And comming backe thus, from the debellation (defeat) of the spiritual Edam, and the breaking up of the true Bozra indeed, it is wondered, Who it should be. Note this that nobody knew Christ at His rising; neither Mary Magdalen nor they that went to Emmaus. No more doth the Prophet here.
Now there was reason to aske this question, for none would ever think it to be Christ. There is great oddes; it cannot be He.
1. Not He: He was put to death and put into His grave and a great stone upon Him not three days since. This Fame is alive and alives like. His Ghost it cannot be: He glides not (as Ghosts, they say, doe) but paces the ground very strongly.
Not He: He had His apparell shared amongst the souldiers; was left all naked. This Partie hath gotten Him on glorious apparell, rich scarlet.
Not He: if He come, He must come in white, in the linnen He was lapped in, and laid in his grave. This Partie comes in quite another colour, all in red. So the colours suit not. To be short, not He; He was put to a foile - to a foule foilc - as ever was any : they did to Him even what they listed; scorned and insulted upon Him. It was then the houre and power of darknesse. This Partie, whatsoever He is, hath got the upper hand, won the field  marches stately, Conquerour-like. His the day sure.
The following little extract illustrates the refreshing way Andrewes had of pressing out comfortable truth in his barbarous Latinities.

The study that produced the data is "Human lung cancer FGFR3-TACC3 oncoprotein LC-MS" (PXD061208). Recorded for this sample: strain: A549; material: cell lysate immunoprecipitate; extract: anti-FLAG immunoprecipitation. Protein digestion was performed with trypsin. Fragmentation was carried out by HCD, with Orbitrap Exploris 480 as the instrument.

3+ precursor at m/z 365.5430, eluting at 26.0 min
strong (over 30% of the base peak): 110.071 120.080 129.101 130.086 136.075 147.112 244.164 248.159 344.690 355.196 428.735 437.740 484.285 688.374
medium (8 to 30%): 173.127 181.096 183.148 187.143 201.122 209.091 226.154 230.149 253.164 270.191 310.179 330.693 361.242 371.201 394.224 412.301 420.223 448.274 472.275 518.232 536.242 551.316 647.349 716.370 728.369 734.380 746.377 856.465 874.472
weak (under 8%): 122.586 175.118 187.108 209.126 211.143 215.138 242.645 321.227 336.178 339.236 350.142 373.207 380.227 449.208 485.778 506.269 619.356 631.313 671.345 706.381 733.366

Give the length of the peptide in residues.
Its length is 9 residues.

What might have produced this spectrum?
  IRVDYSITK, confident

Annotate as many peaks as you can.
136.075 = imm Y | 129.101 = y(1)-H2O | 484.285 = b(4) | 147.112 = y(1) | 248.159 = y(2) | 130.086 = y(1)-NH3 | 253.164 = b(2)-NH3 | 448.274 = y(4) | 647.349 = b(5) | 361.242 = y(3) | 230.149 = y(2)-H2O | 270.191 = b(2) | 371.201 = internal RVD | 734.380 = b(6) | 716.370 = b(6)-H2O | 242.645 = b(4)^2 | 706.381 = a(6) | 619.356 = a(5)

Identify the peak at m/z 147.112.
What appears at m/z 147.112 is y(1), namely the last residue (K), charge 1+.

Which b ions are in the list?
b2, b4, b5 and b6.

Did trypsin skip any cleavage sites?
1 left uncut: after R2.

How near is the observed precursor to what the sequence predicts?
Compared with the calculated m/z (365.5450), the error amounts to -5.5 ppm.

There was then a new begetting this day. And if a new begetting, a new Paternitie and Fraternitie, both. By the hodiƩ genuite of Christmas, how soone Hee was borne of the Virgin's wombe. Hee became our brother (sinne, except) subject to all our infirmities ; so to mortalitie and even to death it selfe. And by death that brotherhood had beene dissolved, but for this dayes rising. By the hodie genuite of Easter, as soon as Hee was borne again of the wombe of the grave, Hee begins a new brother-hood, founds a new fraternitie straight; adopts us (wee see) anew againe, by His fratres meos; and thereby, Hee that was primogenitus ad mortius, becomes primogenitus inter multos fratres: when the first begotten from the dead, then the first begotten in this respect, among many brethren. Before Hee was ours : now wee are His. That was by the mother's side ; so, Hee ours. This is by Patrem vestrum, the Father's side; So wee His. But halfe-brothers before; Never of whole bloud, till now. Now, by Father and Mother both, Fratres germanie, Fratres fraterrimi, we cannot be more.